New data shows a recent uptick of COVID-19 virus levels in local wastewater — a trend that, while unsurprising, has caught the attention of some public health experts.
“We've seen this the last several times when school has come back in session,” said Andrew Lover, an assistant professor of epidemiology at UMass Amherst. “But it is a bit concerning that it's so sudden and pretty high and [in] just a short period of time.”
In the past week, tracking by Biobot with the Massachusetts Water Resources Authority has shown a slight upswing in sewage viral numbers — from a seven-day average of 637 and 497 gene copies per mL on September 21 in the agency’s South and North systems, respectively; to a seven-day average of 1104 and 1081 RNA copies per mL, respectively, on September 27. (By comparison, the levels during the post-holiday, omicron-fueled spike at the beginning of January easily topped 6,000 copies per mL for several days in both systems.)
“It's not a dramatic surge, but it is an increase,” explained Dr. Dan Barouch, director of the Center for Virology and Vaccine Research at Beth Israel Deaconness Medical Center. “We certainly want to keep a close eye on it.”
Advocates for increased COVID safety protocols in Boston Public Schools are at least one group that have taken note of the latest wastewater data. The group BPS Families for Covid Safety, or FamCOSa, told GBH News that it has already heard reports of “outbreaks” in schools two weeks into the new school year.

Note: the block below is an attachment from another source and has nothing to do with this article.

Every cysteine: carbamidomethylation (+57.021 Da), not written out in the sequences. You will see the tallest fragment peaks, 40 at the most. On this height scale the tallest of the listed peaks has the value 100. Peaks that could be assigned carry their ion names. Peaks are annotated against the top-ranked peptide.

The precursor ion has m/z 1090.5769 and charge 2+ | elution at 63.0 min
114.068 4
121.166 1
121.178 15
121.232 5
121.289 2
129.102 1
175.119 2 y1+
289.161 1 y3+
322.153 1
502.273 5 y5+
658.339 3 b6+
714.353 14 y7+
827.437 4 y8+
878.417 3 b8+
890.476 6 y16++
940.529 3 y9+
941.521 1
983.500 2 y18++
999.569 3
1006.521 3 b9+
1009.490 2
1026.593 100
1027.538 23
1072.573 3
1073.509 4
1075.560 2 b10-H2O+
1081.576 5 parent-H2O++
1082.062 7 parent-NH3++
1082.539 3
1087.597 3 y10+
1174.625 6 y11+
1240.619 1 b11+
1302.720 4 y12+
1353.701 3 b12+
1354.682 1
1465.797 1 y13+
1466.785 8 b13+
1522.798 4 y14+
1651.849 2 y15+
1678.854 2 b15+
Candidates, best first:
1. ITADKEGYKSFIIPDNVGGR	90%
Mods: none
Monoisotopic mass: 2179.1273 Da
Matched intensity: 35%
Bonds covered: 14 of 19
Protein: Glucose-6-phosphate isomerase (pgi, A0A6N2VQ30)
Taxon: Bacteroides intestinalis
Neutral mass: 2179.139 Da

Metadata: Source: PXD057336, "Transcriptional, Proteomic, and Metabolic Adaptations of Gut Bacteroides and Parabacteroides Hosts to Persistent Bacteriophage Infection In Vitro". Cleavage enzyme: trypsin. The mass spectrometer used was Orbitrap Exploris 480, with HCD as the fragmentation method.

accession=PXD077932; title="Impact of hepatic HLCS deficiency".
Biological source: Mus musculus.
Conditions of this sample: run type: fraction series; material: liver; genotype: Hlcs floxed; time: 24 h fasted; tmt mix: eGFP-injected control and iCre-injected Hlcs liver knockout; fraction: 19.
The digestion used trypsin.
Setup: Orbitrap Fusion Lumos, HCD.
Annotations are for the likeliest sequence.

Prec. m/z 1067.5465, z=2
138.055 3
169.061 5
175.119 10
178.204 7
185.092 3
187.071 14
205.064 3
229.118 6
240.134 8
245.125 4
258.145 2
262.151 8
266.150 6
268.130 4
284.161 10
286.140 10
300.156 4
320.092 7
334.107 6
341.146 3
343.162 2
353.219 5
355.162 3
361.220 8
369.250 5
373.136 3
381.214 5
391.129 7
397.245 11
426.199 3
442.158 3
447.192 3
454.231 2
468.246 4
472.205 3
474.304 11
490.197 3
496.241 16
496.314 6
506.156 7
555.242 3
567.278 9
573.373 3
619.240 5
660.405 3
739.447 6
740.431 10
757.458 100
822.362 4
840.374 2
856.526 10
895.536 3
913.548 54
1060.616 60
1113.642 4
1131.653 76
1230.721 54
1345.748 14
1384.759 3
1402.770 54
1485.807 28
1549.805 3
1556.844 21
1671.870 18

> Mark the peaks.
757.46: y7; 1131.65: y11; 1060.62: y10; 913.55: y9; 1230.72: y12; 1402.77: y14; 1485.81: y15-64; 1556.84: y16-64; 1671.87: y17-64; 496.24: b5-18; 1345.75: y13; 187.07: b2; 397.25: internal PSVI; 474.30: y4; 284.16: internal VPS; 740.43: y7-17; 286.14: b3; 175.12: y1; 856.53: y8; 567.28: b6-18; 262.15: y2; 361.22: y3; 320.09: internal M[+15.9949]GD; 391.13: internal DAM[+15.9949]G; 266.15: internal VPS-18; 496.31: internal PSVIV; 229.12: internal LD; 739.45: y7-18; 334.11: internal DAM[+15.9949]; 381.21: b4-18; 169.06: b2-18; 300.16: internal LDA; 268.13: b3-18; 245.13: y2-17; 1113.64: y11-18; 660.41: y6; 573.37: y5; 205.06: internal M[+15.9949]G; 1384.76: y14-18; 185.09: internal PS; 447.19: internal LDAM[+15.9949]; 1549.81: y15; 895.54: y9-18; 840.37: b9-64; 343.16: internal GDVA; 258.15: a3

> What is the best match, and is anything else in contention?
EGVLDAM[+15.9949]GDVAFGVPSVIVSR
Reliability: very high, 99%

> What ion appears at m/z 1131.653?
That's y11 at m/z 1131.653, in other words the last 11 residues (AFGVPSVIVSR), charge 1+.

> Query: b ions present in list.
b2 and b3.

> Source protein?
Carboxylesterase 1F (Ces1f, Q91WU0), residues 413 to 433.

“BPS has yet to define what they consider an ‘outbreak’ and/or state what specific protective measures will be instituted,” FamCOSa’s statement read. “We believe that now is the time for universal masking, weekly PCR testing and greater attention to ventilation and filtration in the Boston Public Schools.”
Case counts, which often lag days or weeks behind wastewater data, largely remained steady Thursday.
Lover said part of the reason for this recent increase has to do with waning booster shots. The state's most recent weekly COVID report, published Wednesday, shows less than half of people in their 20s have gotten at least one booster; just over half for people in their 30s; and 59% for those in their 40s.
“The booster uptake is a bit lower than we had all hoped for,” he said. “And so quite a lot of people are getting to probably the end or near the end of their protection.”
Looking overseas, the trends elsewhere don’t spell out a good future.
“Right now, currently, the United Kingdom is seeing quite a quite a large wave,” Lover said. “And they are a few weeks ahead of us.”